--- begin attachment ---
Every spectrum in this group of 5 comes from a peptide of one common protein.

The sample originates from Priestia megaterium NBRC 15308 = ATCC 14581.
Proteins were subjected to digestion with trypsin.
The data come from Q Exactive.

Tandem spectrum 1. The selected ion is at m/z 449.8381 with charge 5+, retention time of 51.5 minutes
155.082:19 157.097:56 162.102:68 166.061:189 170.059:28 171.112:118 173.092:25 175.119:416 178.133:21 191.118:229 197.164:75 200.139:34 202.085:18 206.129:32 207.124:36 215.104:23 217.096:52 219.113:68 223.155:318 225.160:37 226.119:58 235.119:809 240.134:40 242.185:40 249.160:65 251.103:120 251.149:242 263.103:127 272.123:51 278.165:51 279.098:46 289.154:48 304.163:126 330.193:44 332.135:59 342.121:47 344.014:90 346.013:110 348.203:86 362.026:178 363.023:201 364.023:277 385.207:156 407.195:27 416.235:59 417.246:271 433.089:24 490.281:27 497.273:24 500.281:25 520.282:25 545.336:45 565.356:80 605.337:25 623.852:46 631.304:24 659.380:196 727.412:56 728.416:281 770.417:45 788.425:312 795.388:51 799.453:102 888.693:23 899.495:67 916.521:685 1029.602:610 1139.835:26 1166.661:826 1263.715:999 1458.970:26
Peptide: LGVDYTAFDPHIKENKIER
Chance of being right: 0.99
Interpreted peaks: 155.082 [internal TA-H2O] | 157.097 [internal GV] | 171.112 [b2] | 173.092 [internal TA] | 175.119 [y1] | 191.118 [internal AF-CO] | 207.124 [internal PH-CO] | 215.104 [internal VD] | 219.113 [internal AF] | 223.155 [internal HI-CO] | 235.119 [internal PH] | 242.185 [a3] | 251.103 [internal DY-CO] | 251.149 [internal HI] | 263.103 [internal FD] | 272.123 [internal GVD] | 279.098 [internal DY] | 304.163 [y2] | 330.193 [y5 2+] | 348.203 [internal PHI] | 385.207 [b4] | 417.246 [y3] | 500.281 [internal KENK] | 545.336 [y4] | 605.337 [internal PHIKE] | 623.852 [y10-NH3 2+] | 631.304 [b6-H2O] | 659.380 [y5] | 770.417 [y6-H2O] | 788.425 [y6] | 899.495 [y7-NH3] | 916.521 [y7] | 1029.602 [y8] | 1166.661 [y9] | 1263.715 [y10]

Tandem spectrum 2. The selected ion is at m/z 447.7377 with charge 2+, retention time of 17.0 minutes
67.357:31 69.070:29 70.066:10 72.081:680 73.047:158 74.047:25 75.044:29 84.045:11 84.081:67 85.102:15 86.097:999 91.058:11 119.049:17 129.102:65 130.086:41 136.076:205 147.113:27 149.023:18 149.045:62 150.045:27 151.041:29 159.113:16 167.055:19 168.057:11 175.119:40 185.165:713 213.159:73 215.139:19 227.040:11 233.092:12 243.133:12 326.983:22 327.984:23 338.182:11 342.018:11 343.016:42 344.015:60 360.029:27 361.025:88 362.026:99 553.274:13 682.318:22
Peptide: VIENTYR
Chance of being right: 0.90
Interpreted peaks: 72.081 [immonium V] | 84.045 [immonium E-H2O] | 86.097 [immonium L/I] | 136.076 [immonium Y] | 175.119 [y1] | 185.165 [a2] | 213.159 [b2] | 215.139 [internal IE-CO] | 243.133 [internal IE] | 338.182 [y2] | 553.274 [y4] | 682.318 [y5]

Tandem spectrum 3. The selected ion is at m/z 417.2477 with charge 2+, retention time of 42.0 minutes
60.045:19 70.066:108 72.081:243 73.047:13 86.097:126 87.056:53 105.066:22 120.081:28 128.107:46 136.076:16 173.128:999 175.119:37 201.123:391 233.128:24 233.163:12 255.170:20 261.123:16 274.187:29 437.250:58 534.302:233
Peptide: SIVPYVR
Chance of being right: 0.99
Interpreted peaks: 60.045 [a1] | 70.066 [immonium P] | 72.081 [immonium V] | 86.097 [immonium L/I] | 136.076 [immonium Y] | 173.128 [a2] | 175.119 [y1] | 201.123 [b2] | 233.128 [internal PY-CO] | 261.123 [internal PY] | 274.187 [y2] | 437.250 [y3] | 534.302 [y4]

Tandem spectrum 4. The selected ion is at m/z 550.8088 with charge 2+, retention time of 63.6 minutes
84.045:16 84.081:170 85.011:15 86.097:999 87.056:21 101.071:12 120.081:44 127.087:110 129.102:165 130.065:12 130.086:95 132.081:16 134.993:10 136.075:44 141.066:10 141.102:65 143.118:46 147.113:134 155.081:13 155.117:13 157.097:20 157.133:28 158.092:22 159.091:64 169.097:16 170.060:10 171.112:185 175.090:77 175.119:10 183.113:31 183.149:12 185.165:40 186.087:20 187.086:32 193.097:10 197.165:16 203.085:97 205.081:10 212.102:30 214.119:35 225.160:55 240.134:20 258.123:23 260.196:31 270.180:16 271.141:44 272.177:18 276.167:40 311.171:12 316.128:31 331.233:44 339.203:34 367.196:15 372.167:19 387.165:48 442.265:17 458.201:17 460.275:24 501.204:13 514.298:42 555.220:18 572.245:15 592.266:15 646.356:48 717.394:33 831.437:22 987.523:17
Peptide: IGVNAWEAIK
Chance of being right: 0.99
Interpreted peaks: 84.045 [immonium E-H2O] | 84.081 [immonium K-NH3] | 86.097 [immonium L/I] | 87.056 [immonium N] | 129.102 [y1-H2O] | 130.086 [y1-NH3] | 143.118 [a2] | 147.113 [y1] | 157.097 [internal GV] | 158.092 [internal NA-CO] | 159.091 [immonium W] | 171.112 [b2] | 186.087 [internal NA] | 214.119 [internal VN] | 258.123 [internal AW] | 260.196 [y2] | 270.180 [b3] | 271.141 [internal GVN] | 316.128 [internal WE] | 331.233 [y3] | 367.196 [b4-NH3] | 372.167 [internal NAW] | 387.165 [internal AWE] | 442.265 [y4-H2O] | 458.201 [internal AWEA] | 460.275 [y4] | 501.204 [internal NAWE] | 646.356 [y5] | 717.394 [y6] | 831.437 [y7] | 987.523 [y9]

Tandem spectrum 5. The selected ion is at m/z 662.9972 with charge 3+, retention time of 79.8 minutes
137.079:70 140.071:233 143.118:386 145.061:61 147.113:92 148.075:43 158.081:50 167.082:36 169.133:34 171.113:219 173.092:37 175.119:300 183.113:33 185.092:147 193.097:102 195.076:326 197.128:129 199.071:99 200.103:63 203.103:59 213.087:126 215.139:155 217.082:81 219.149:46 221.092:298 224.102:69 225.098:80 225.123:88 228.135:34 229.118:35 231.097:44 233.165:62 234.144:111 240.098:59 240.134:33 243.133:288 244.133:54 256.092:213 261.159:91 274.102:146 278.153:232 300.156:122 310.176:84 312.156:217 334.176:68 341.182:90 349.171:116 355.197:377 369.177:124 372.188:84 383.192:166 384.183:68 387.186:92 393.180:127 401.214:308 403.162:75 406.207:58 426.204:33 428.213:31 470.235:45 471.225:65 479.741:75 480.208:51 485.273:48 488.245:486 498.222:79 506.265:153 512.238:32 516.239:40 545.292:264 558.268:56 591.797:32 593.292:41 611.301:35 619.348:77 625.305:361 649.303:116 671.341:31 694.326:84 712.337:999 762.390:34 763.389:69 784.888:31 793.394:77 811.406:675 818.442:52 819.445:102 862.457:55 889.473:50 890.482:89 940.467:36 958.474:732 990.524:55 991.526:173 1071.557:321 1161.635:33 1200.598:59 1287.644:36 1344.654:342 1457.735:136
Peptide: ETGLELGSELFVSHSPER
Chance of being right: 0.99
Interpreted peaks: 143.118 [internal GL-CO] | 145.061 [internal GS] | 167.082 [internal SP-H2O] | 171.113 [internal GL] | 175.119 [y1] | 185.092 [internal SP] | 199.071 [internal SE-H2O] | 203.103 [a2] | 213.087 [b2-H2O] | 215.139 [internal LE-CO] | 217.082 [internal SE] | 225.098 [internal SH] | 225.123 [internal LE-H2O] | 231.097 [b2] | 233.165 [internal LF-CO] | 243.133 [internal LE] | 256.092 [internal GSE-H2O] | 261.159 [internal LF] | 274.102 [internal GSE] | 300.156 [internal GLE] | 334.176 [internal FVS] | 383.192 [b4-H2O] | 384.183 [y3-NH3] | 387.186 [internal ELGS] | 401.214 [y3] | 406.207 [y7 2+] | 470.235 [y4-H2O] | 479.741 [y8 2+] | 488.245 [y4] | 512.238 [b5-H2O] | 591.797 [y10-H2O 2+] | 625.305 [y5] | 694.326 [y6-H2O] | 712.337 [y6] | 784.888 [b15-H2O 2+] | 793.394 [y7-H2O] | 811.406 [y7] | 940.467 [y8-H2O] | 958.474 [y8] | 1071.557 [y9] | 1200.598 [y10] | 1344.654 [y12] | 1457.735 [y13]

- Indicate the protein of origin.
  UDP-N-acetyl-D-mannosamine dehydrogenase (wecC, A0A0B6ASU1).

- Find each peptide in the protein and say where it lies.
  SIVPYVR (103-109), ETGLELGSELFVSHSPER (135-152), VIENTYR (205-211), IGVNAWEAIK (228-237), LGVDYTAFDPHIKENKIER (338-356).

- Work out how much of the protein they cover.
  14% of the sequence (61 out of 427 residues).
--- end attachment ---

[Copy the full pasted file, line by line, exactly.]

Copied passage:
Every spectrum in this group of 5 comes from a peptide of one common protein.

The sample originates from Priestia megaterium NBRC 15308 = ATCC 14581.
Proteins were subjected to digestion with trypsin.
The data come from Q Exactive.

Tandem spectrum 1. The selected ion is at m/z 449.8381 with charge 5+, retention time of 51.5 minutes
155.082:19 157.097:56 162.102:68 166.061:189 170.059:28 171.112:118 173.092:25 175.119:416 178.133:21 191.118:229 197.164:75 200.139:34 202.085:18 206.129:32 207.124:36 215.104:23 217.096:52 219.113:68 223.155:318 225.160:37 226.119:58 235.119:809 240.134:40 242.185:40 249.160:65 251.103:120 251.149:242 263.103:127 272.123:51 278.165:51 279.098:46 289.154:48 304.163:126 330.193:44 332.135:59 342.121:47 344.014:90 346.013:110 348.203:86 362.026:178 363.023:201 364.023:277 385.207:156 407.195:27 416.235:59 417.246:271 433.089:24 490.281:27 497.273:24 500.281:25 520.282:25 545.336:45 565.356:80 605.337:25 623.852:46 631.304:24 659.380:196 727.412:56 728.416:281 770.417:45 788.425:312 795.388:51 799.453:102 888.693:23 899.495:67 916.521:685 1029.602:610 1139.835:26 1166.661:826 1263.715:999 1458.970:26
Peptide: LGVDYTAFDPHIKENKIER
Chance of being right: 0.99
Interpreted peaks: 155.082 [internal TA-H2O] | 157.097 [internal GV] | 171.112 [b2] | 173.092 [internal TA] | 175.119 [y1] | 191.118 [internal AF-CO] | 207.124 [internal PH-CO] | 215.104 [internal VD] | 219.113 [internal AF] | 223.155 [internal HI-CO] | 235.119 [internal PH] | 242.185 [a3] | 251.103 [internal DY-CO] | 251.149 [internal HI] | 263.103 [internal FD] | 272.123 [internal GVD] | 279.098 [internal DY] | 304.163 [y2] | 330.193 [y5 2+] | 348.203 [internal PHI] | 385.207 [b4] | 417.246 [y3] | 500.281 [internal KENK] | 545.336 [y4] | 605.337 [internal PHIKE] | 623.852 [y10-NH3 2+] | 631.304 [b6-H2O] | 659.380 [y5] | 770.417 [y6-H2O] | 788.425 [y6] | 899.495 [y7-NH3] | 916.521 [y7] | 1029.602 [y8] | 1166.661 [y9] | 1263.715 [y10]

Tandem spectrum 2. The selected ion is at m/z 447.7377 with charge 2+, retention time of 17.0 minutes
67.357:31 69.070:29 70.066:10 72.081:680 73.047:158 74.047:25 75.044:29 84.045:11 84.081:67 85.102:15 86.097:999 91.058:11 119.049:17 129.102:65 130.086:41 136.076:205 147.113:27 149.023:18 149.045:62 150.045:27 151.041:29 159.113:16 167.055:19 168.057:11 175.119:40 185.165:713 213.159:73 215.139:19 227.040:11 233.092:12 243.133:12 326.983:22 327.984:23 338.182:11 342.018:11 343.016:42 344.015:60 360.029:27 361.025:88 362.026:99 553.274:13 682.318:22
Peptide: VIENTYR
Chance of being right: 0.90
Interpreted peaks: 72.081 [immonium V] | 84.045 [immonium E-H2O] | 86.097 [immonium L/I] | 136.076 [immonium Y] | 175.119 [y1] | 185.165 [a2] | 213.159 [b2] | 215.139 [internal IE-CO] | 243.133 [internal IE] | 338.182 [y2] | 553.274 [y4] | 682.318 [y5]

Tandem spectrum 3. The selected ion is at m/z 417.2477 with charge 2+, retention time of 42.0 minutes
60.045:19 70.066:108 72.081:243 73.047:13 86.097:126 87.056:53 105.066:22 120.081:28 128.107:46 136.076:16 173.128:999 175.119:37 201.123:391 233.128:24 233.163:12 255.170:20 261.123:16 274.187:29 437.250:58 534.302:233
Peptide: SIVPYVR
Chance of being right: 0.99
Interpreted peaks: 60.045 [a1] | 70.066 [immonium P] | 72.081 [immonium V] | 86.097 [immonium L/I] | 136.076 [immonium Y] | 173.128 [a2] | 175.119 [y1] | 201.123 [b2] | 233.128 [internal PY-CO] | 261.123 [internal PY] | 274.187 [y2] | 437.250 [y3] | 534.302 [y4]

Tandem spectrum 4. The selected ion is at m/z 550.8088 with charge 2+, retention time of 63.6 minutes
84.045:16 84.081:170 85.011:15 86.097:999 87.056:21 101.071:12 120.081:44 127.087:110 129.102:165 130.065:12 130.086:95 132.081:16 134.993:10 136.075:44 141.066:10 141.102:65 143.118:46 147.113:134 155.081:13 155.117:13 157.097:20 157.133:28 158.092:22 159.091:64 169.097:16 170.060:10 171.112:185 175.090:77 175.119:10 183.113:31 183.149:12 185.165:40 186.087:20 187.086:32 193.097:10 197.165:16 203.085:97 205.081:10 212.102:30 214.119:35 225.160:55 240.134:20 258.123:23 260.196:31 270.180:16 271.141:44 272.177:18 276.167:40 311.171:12 316.128:31 331.233:44 339.203:34 367.196:15 372.167:19 387.165:48 442.265:17 458.201:17 460.275:24 501.204:13 514.298:42 555.220:18 572.245:15 592.266:15 646.356:48 717.394:33 831.437:22 987.523:17
Peptide: IGVNAWEAIK
Chance of being right: 0.99
Interpreted peaks: 84.045 [immonium E-H2O] | 84.081 [immonium K-NH3] | 86.097 [immonium L/I] | 87.056 [immonium N] | 129.102 [y1-H2O] | 130.086 [y1-NH3] | 143.118 [a2] | 147.113 [y1] | 157.097 [internal GV] | 158.092 [internal NA-CO] | 159.091 [immonium W] | 171.112 [b2] | 186.087 [internal NA] | 214.119 [internal VN] | 258.123 [internal AW] | 260.196 [y2] | 270.180 [b3] | 271.141 [internal GVN] | 316.128 [internal WE] | 331.233 [y3] | 367.196 [b4-NH3] | 372.167 [internal NAW] | 387.165 [internal AWE] | 442.265 [y4-H2O] | 458.201 [internal AWEA] | 460.275 [y4] | 501.204 [internal NAWE] | 646.356 [y5] | 717.394 [y6] | 831.437 [y7] | 987.523 [y9]

Tandem spectrum 5. The selected ion is at m/z 662.9972 with charge 3+, retention time of 79.8 minutes
137.079:70 140.071:233 143.118:386 145.061:61 147.113:92 148.075:43 158.081:50 167.082:36 169.133:34 171.113:219 173.092:37 175.119:300 183.113:33 185.092:147 193.097:102 195.076:326 197.128:129 199.071:99 200.103:63 203.103:59 213.087:126 215.139:155 217.082:81 219.149:46 221.092:298 224.102:69 225.098:80 225.123:88 228.135:34 229.118:35 231.097:44 233.165:62 234.144:111 240.098:59 240.134:33 243.133:288 244.133:54 256.092:213 261.159:91 274.102:146 278.153:232 300.156:122 310.176:84 312.156:217 334.176:68 341.182:90 349.171:116 355.197:377 369.177:124 372.188:84 383.192:166 384.183:68 387.186:92 393.180:127 401.214:308 403.162:75 406.207:58 426.204:33 428.213:31 470.235:45 471.225:65 479.741:75 480.208:51 485.273:48 488.245:486 498.222:79 506.265:153 512.238:32 516.239:40 545.292:264 558.268:56 591.797:32 593.292:41 611.301:35 619.348:77 625.305:361 649.303:116 671.341:31 694.326:84 712.337:999 762.390:34 763.389:69 784.888:31 793.394:77 811.406:675 818.442:52 819.445:102 862.457:55 889.473:50 890.482:89 940.467:36 958.474:732 990.524:55 991.526:173 1071.557:321 1161.635:33 1200.598:59 1287.644:36 1344.654:342 1457.735:136
Peptide: ETGLELGSELFVSHSPER
Chance of being right: 0.99
Interpreted peaks: 143.118 [internal GL-CO] | 145.061 [internal GS] | 167.082 [internal SP-H2O] | 171.113 [internal GL] | 175.119 [y1] | 185.092 [internal SP] | 199.071 [internal SE-H2O] | 203.103 [a2] | 213.087 [b2-H2O] | 215.139 [internal LE-CO] | 217.082 [internal SE] | 225.098 [internal SH] | 225.123 [internal LE-H2O] | 231.097 [b2] | 233.165 [internal LF-CO] | 243.133 [internal LE] | 256.092 [internal GSE-H2O] | 261.159 [internal LF] | 274.102 [internal GSE] | 300.156 [internal GLE] | 334.176 [internal FVS] | 383.192 [b4-H2O] | 384.183 [y3-NH3] | 387.186 [internal ELGS] | 401.214 [y3] | 406.207 [y7 2+] | 470.235 [y4-H2O] | 479.741 [y8 2+] | 488.245 [y4] | 512.238 [b5-H2O] | 591.797 [y10-H2O 2+] | 625.305 [y5] | 694.326 [y6-H2O] | 712.337 [y6] | 784.888 [b15-H2O 2+] | 793.394 [y7-H2O] | 811.406 [y7] | 940.467 [y8-H2O] | 958.474 [y8] | 1071.557 [y9] | 1200.598 [y10] | 1344.654 [y12] | 1457.735 [y13]

- Indicate the protein of origin.
  UDP-N-acetyl-D-mannosamine dehydrogenase (wecC, A0A0B6ASU1).

- Find each peptide in the protein and say where it lies.
  SIVPYVR (103-109), ETGLELGSELFVSHSPER (135-152), VIENTYR (205-211), IGVNAWEAIK (228-237), LGVDYTAFDPHIKENKIER (338-356).

- Work out how much of the protein they cover.
  14% of the sequence (61 out of 427 residues).